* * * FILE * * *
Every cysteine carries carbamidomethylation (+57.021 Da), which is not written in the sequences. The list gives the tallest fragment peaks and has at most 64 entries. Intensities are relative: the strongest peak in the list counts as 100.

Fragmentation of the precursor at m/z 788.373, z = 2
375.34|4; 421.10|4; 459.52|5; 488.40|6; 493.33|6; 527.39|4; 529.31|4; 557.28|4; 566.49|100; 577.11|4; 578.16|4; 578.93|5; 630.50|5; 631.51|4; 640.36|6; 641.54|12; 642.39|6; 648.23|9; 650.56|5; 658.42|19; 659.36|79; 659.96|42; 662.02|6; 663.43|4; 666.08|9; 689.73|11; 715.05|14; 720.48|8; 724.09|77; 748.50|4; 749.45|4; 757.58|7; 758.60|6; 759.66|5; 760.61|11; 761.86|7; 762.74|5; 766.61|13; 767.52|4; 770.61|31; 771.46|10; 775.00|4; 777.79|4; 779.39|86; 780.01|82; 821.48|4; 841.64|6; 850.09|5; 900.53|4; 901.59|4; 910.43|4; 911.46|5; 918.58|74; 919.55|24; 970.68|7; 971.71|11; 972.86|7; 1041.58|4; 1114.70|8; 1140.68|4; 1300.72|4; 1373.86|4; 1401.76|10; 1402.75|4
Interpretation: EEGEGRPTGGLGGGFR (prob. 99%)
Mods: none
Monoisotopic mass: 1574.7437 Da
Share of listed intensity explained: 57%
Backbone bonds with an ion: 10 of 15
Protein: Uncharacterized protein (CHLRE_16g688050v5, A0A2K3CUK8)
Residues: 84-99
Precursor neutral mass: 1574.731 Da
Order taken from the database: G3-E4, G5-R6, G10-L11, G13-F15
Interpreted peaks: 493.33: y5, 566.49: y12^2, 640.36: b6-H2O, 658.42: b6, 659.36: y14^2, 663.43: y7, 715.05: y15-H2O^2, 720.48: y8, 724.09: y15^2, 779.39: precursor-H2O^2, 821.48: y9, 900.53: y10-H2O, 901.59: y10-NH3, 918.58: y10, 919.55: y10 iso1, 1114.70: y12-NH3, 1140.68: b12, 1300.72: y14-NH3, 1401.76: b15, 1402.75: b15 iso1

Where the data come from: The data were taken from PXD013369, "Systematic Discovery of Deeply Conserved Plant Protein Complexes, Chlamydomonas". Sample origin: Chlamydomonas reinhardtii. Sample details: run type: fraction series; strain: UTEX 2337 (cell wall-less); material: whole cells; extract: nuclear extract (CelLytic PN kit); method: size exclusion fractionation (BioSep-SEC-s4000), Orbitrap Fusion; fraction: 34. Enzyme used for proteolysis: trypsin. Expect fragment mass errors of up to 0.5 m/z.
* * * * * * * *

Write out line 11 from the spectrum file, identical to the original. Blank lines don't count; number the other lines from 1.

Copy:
Precursor neutral mass: 1574.731 Da